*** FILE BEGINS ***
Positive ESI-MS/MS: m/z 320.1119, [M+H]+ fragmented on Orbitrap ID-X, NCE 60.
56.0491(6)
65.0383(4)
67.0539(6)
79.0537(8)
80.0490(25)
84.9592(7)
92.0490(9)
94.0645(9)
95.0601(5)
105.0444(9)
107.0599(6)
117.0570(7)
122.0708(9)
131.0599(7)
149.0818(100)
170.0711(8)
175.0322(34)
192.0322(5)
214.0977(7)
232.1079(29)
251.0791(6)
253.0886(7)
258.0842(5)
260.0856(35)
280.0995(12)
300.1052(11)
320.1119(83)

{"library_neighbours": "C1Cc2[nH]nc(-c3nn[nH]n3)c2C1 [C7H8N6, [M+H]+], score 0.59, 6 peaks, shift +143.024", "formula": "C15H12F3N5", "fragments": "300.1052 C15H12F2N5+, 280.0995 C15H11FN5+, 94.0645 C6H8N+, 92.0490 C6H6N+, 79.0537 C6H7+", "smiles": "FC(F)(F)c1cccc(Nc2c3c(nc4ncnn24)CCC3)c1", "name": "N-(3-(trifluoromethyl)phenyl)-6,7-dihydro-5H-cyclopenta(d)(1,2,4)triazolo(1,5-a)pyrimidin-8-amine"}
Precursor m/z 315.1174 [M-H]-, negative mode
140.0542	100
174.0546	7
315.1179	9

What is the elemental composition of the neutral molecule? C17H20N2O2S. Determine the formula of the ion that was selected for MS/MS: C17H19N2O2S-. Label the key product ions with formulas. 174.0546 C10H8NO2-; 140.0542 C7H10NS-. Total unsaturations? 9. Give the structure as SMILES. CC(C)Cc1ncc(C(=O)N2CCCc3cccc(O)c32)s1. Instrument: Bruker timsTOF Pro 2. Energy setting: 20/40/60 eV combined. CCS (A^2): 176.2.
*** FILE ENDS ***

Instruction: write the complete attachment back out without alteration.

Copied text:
Positive ESI-MS/MS: m/z 320.1119, [M+H]+ fragmented on Orbitrap ID-X, NCE 60.
56.0491(6)
65.0383(4)
67.0539(6)
79.0537(8)
80.0490(25)
84.9592(7)
92.0490(9)
94.0645(9)
95.0601(5)
105.0444(9)
107.0599(6)
117.0570(7)
122.0708(9)
131.0599(7)
149.0818(100)
170.0711(8)
175.0322(34)
192.0322(5)
214.0977(7)
232.1079(29)
251.0791(6)
253.0886(7)
258.0842(5)
260.0856(35)
280.0995(12)
300.1052(11)
320.1119(83)

{"library_neighbours": "C1Cc2[nH]nc(-c3nn[nH]n3)c2C1 [C7H8N6, [M+H]+], score 0.59, 6 peaks, shift +143.024", "formula": "C15H12F3N5", "fragments": "300.1052 C15H12F2N5+, 280.0995 C15H11FN5+, 94.0645 C6H8N+, 92.0490 C6H6N+, 79.0537 C6H7+", "smiles": "FC(F)(F)c1cccc(Nc2c3c(nc4ncnn24)CCC3)c1", "name": "N-(3-(trifluoromethyl)phenyl)-6,7-dihydro-5H-cyclopenta(d)(1,2,4)triazolo(1,5-a)pyrimidin-8-amine"}
Precursor m/z 315.1174 [M-H]-, negative mode
140.0542	100
174.0546	7
315.1179	9

What is the elemental composition of the neutral molecule? C17H20N2O2S. Determine the formula of the ion that was selected for MS/MS: C17H19N2O2S-. Label the key product ions with formulas. 174.0546 C10H8NO2-; 140.0542 C7H10NS-. Total unsaturations? 9. Give the structure as SMILES. CC(C)Cc1ncc(C(=O)N2CCCc3cccc(O)c32)s1. Instrument: Bruker timsTOF Pro 2. Energy setting: 20/40/60 eV combined. CCS (A^2): 176.2.